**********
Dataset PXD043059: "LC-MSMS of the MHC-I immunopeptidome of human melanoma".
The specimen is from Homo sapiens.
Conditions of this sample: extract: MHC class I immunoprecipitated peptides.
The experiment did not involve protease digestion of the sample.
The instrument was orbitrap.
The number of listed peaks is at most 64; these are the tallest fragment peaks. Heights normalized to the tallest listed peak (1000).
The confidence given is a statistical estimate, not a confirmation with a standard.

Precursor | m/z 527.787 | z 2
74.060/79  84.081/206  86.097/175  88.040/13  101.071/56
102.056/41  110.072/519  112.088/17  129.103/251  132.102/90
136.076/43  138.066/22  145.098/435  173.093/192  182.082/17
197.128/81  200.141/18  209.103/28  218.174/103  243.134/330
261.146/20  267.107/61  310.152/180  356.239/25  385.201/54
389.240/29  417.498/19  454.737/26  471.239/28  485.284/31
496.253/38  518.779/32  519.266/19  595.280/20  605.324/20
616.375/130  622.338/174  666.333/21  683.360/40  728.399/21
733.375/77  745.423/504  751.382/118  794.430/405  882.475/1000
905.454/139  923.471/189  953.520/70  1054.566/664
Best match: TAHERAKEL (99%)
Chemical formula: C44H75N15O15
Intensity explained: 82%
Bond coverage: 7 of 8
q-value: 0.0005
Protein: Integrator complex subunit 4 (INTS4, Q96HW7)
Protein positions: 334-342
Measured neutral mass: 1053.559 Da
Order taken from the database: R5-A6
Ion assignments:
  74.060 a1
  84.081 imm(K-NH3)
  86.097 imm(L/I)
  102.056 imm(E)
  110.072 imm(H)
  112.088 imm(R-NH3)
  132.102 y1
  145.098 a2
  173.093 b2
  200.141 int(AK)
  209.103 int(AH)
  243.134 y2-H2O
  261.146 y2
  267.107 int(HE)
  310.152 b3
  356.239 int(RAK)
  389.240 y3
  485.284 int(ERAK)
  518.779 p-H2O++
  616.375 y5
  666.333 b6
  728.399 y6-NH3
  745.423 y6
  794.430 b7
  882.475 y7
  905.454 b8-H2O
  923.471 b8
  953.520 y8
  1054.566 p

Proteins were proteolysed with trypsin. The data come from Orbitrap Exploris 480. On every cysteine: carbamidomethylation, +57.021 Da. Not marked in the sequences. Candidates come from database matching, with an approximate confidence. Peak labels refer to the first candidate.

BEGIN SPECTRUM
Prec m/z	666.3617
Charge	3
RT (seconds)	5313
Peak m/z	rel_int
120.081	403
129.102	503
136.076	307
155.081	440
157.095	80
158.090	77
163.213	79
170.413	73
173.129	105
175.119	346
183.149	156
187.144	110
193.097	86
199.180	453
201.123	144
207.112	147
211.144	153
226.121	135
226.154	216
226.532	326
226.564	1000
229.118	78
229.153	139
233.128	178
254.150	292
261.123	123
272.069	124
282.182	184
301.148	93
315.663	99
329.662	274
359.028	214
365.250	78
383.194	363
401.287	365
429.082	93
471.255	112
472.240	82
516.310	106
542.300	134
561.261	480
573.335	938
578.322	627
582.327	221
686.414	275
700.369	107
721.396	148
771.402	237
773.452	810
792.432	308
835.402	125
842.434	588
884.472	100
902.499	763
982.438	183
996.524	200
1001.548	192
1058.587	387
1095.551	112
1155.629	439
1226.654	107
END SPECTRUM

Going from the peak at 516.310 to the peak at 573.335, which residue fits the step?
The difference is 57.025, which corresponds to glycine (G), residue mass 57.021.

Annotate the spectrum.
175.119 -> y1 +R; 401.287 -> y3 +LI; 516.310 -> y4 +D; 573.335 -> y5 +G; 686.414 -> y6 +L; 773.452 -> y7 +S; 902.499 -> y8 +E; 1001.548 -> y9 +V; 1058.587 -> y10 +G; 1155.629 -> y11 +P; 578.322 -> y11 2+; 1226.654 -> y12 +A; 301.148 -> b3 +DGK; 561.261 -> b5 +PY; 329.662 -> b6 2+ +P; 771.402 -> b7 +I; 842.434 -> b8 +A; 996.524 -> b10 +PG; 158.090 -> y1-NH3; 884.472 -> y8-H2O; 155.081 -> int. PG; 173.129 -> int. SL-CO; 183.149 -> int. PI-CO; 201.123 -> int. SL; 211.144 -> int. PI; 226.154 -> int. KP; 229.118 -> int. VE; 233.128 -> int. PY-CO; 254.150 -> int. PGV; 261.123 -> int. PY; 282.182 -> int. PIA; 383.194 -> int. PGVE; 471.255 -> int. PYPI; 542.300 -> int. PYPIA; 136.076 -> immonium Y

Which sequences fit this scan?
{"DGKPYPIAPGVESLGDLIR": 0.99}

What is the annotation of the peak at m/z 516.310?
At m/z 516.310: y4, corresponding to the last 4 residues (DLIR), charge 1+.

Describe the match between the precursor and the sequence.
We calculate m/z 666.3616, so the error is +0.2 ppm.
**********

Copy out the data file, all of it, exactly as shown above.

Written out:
Dataset PXD043059: "LC-MSMS of the MHC-I immunopeptidome of human melanoma".
The specimen is from Homo sapiens.
Conditions of this sample: extract: MHC class I immunoprecipitated peptides.
The experiment did not involve protease digestion of the sample.
The instrument was orbitrap.
The number of listed peaks is at most 64; these are the tallest fragment peaks. Heights normalized to the tallest listed peak (1000).
The confidence given is a statistical estimate, not a confirmation with a standard.

Precursor | m/z 527.787 | z 2
74.060/79  84.081/206  86.097/175  88.040/13  101.071/56
102.056/41  110.072/519  112.088/17  129.103/251  132.102/90
136.076/43  138.066/22  145.098/435  173.093/192  182.082/17
197.128/81  200.141/18  209.103/28  218.174/103  243.134/330
261.146/20  267.107/61  310.152/180  356.239/25  385.201/54
389.240/29  417.498/19  454.737/26  471.239/28  485.284/31
496.253/38  518.779/32  519.266/19  595.280/20  605.324/20
616.375/130  622.338/174  666.333/21  683.360/40  728.399/21
733.375/77  745.423/504  751.382/118  794.430/405  882.475/1000
905.454/139  923.471/189  953.520/70  1054.566/664
Best match: TAHERAKEL (99%)
Chemical formula: C44H75N15O15
Intensity explained: 82%
Bond coverage: 7 of 8
q-value: 0.0005
Protein: Integrator complex subunit 4 (INTS4, Q96HW7)
Protein positions: 334-342
Measured neutral mass: 1053.559 Da
Order taken from the database: R5-A6
Ion assignments:
  74.060 a1
  84.081 imm(K-NH3)
  86.097 imm(L/I)
  102.056 imm(E)
  110.072 imm(H)
  112.088 imm(R-NH3)
  132.102 y1
  145.098 a2
  173.093 b2
  200.141 int(AK)
  209.103 int(AH)
  243.134 y2-H2O
  261.146 y2
  267.107 int(HE)
  310.152 b3
  356.239 int(RAK)
  389.240 y3
  485.284 int(ERAK)
  518.779 p-H2O++
  616.375 y5
  666.333 b6
  728.399 y6-NH3
  745.423 y6
  794.430 b7
  882.475 y7
  905.454 b8-H2O
  923.471 b8
  953.520 y8
  1054.566 p

Proteins were proteolysed with trypsin. The data come from Orbitrap Exploris 480. On every cysteine: carbamidomethylation, +57.021 Da. Not marked in the sequences. Candidates come from database matching, with an approximate confidence. Peak labels refer to the first candidate.

BEGIN SPECTRUM
Prec m/z	666.3617
Charge	3
RT (seconds)	5313
Peak m/z	rel_int
120.081	403
129.102	503
136.076	307
155.081	440
157.095	80
158.090	77
163.213	79
170.413	73
173.129	105
175.119	346
183.149	156
187.144	110
193.097	86
199.180	453
201.123	144
207.112	147
211.144	153
226.121	135
226.154	216
226.532	326
226.564	1000
229.118	78
229.153	139
233.128	178
254.150	292
261.123	123
272.069	124
282.182	184
301.148	93
315.663	99
329.662	274
359.028	214
365.250	78
383.194	363
401.287	365
429.082	93
471.255	112
472.240	82
516.310	106
542.300	134
561.261	480
573.335	938
578.322	627
582.327	221
686.414	275
700.369	107
721.396	148
771.402	237
773.452	810
792.432	308
835.402	125
842.434	588
884.472	100
902.499	763
982.438	183
996.524	200
1001.548	192
1058.587	387
1095.551	112
1155.629	439
1226.654	107
END SPECTRUM

Going from the peak at 516.310 to the peak at 573.335, which residue fits the step?
The difference is 57.025, which corresponds to glycine (G), residue mass 57.021.

Annotate the spectrum.
175.119 -> y1 +R; 401.287 -> y3 +LI; 516.310 -> y4 +D; 573.335 -> y5 +G; 686.414 -> y6 +L; 773.452 -> y7 +S; 902.499 -> y8 +E; 1001.548 -> y9 +V; 1058.587 -> y10 +G; 1155.629 -> y11 +P; 578.322 -> y11 2+; 1226.654 -> y12 +A; 301.148 -> b3 +DGK; 561.261 -> b5 +PY; 329.662 -> b6 2+ +P; 771.402 -> b7 +I; 842.434 -> b8 +A; 996.524 -> b10 +PG; 158.090 -> y1-NH3; 884.472 -> y8-H2O; 155.081 -> int. PG; 173.129 -> int. SL-CO; 183.149 -> int. PI-CO; 201.123 -> int. SL; 211.144 -> int. PI; 226.154 -> int. KP; 229.118 -> int. VE; 233.128 -> int. PY-CO; 254.150 -> int. PGV; 261.123 -> int. PY; 282.182 -> int. PIA; 383.194 -> int. PGVE; 471.255 -> int. PYPI; 542.300 -> int. PYPIA; 136.076 -> immonium Y

Which sequences fit this scan?
{"DGKPYPIAPGVESLGDLIR": 0.99}

What is the annotation of the peak at m/z 516.310?
At m/z 516.310: y4, corresponding to the last 4 residues (DLIR), charge 1+.

Describe the match between the precursor and the sequence.
We calculate m/z 666.3616, so the error is +0.2 ppm.